WHY SOME PEOPLE PAY FULL PRICE FOR COLLEGE
Most people don't pay full price for college. If you've read any prior College Focus Newsletters or watched any of the workshops, you may already be aware of this.
But an analysis of data collected from the U.S. Department of Education provides insight into who pays full price for college and who doesn't. Nationally, only 25% of freshmen and 38% of all undergraduates pay the full sticker price.
At state universities, only 29% of freshmen pay full price while just 14% of freshmen at private colleges do. The students most likely pay the sticker price for their bachelor's degrees attend these types of universities:
Students who are more likely to skip paying full price attend these institutions:
Below is an analysis conducted by Mark Kantrowitz, the publisher of Cappex, a popular college admission website. Kantrowitz's analysis shows that the more selective the college is, the more likely students are to pay full price. You can see this phenomenon in his chart below:
The most elite research universities with their extremely high rejection rates can charge full price to wealthy students without depressing their applications. Many high-income parents will also pay full price (willingly or not) if their students get into elite trophy schools. And that’s true even though the price of a bachelor's degree at some of the most coveted universities has no reached $300,000!
Universities in this exclusive category include:
It's possible many of the schools like the ones above could double or triple their price and would still have no trouble attracting more than enough applicants.
It's the same story with the most elite liberal arts colleges that are also perched at the top of their U.S. News & Work Report category. Despite having less visibility than their highly ranked research university peers, the highest ranked liberal arts colleges don't provide any merit scholarships:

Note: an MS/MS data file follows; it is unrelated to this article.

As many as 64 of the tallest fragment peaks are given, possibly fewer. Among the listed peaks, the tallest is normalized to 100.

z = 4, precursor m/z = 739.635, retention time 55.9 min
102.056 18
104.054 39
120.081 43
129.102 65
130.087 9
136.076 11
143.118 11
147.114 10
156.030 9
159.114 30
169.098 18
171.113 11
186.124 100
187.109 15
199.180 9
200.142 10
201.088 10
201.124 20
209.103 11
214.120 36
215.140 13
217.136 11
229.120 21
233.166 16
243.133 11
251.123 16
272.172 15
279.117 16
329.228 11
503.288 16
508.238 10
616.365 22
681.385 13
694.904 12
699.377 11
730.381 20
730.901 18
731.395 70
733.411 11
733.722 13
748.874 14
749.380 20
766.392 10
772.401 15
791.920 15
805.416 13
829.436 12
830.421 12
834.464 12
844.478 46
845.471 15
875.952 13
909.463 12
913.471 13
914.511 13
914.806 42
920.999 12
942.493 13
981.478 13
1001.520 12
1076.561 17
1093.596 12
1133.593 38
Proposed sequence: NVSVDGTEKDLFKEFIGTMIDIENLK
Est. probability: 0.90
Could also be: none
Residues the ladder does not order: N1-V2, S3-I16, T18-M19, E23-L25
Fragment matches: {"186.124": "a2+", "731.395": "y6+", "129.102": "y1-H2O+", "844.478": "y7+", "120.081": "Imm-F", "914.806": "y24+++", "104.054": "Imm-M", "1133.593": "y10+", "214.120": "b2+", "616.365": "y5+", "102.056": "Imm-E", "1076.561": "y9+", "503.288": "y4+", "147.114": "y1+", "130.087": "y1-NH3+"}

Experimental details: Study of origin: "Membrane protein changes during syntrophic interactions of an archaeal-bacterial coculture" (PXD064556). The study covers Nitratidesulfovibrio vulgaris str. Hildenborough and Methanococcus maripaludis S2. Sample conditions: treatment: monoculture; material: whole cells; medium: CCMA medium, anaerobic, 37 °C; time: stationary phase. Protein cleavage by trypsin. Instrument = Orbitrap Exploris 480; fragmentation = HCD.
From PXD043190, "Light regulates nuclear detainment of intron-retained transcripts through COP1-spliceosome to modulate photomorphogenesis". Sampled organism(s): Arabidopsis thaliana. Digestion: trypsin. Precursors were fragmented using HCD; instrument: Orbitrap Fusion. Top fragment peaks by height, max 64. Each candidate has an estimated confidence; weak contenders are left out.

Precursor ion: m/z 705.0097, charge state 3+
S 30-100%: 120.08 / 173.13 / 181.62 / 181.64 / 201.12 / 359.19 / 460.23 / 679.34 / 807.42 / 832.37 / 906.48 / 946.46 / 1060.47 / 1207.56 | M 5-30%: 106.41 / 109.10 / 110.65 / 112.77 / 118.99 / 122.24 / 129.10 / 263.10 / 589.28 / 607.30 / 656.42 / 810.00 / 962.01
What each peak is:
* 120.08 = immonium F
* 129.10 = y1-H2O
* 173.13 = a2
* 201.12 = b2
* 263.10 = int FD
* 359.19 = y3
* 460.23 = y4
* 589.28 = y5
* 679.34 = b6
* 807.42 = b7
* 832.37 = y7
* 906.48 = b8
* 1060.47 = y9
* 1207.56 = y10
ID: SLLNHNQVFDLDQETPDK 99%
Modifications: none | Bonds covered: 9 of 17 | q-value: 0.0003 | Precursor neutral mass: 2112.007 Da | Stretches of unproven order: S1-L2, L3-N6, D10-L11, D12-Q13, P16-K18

While none of the above-mentioned schools so far provide merit scholarships, the most elite colleges and universities tend to provide the very best need-based aid for students. The challenge, of course, is getting admitted to these institutions.
Application: If you are a parent unlikely to qualify for need-based aid due to your income and assets, you can expect to pay full sticker price if your child is interested in schools similar to those mentioned above. If this is a concern, it may worth exploring excellent, but lesser known smaller colleges that can offer merit scholarships for your student. Similarly, if your student is likely to qualify for need-based aid and is gifted academically, know that aid is often readily available at these schools if your student is admitted.
Q: In filling out the FAFSA (Free Application for Federal Student Aid), it asks you to report untaxed income. I'm confused by what this means?
A: This is a common area of confusion for many parents. Here are major sources of untaxed income that must be reported on the financial aid applications:
You also many have other items come out of your paycheck that you would not include in the above as untaxed income. For example, medical insurance premiums are not considered untaxed income.
This research material has been prepared by Horsesmouth
The opinions voiced in this material are for general information only and are not intended to provide specific advice or recommendations for any individual.